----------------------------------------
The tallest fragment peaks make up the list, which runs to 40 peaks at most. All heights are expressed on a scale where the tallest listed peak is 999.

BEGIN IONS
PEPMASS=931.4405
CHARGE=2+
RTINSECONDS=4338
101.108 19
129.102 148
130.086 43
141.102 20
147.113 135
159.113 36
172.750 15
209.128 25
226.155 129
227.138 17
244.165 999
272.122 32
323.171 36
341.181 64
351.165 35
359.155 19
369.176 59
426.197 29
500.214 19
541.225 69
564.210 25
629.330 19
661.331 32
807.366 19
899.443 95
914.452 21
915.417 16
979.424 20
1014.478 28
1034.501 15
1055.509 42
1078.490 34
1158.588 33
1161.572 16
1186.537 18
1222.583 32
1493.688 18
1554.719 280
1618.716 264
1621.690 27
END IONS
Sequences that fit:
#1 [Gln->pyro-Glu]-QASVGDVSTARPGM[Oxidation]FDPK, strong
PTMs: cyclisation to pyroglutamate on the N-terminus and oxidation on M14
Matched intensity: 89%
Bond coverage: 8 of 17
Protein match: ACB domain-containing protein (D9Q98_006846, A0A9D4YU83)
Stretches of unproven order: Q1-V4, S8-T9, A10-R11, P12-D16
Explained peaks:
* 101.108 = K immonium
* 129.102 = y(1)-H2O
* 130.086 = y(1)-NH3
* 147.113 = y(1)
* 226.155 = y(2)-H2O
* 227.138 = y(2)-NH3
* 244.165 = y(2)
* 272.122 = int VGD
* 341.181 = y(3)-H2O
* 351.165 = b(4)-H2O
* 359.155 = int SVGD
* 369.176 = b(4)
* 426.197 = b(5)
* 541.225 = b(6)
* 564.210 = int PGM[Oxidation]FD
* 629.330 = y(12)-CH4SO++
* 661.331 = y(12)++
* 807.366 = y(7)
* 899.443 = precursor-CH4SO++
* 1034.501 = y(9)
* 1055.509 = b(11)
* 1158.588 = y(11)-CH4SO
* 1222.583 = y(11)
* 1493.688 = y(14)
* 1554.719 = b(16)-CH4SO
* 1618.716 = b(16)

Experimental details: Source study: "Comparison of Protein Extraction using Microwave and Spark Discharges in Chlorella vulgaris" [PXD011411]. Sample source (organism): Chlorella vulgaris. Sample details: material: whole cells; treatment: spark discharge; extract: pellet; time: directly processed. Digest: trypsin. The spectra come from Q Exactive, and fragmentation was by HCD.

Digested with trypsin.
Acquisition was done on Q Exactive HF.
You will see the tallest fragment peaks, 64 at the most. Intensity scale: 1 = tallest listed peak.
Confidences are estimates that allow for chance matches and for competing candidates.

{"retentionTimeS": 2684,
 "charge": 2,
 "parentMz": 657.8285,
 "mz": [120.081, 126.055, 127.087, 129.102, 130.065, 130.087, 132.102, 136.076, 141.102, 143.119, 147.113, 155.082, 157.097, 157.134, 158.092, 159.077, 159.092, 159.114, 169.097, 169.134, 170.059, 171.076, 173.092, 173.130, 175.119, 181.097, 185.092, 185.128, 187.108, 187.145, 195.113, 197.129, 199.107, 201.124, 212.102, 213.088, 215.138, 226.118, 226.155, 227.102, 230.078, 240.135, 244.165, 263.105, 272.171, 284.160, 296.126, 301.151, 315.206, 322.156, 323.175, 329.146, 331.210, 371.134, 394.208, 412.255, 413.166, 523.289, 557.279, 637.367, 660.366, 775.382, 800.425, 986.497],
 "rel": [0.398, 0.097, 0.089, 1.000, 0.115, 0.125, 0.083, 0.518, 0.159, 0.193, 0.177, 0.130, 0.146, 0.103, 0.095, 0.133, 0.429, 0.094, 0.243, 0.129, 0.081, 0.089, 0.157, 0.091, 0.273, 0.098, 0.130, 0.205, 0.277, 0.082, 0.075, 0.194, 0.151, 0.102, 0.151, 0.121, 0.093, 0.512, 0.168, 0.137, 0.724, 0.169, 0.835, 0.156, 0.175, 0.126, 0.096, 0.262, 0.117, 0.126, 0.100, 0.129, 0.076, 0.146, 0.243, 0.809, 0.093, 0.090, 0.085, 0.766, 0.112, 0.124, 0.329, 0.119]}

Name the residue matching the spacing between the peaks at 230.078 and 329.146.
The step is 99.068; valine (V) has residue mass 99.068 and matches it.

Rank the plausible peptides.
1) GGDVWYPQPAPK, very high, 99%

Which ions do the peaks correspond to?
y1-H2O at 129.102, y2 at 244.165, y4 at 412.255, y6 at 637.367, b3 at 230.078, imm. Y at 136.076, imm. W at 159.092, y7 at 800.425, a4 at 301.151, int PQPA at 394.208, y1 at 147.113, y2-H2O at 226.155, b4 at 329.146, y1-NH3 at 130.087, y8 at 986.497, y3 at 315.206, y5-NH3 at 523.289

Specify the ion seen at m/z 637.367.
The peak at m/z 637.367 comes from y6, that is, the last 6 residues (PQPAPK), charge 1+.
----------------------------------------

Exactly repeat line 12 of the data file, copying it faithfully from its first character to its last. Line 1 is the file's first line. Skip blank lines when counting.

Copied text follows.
172.750 15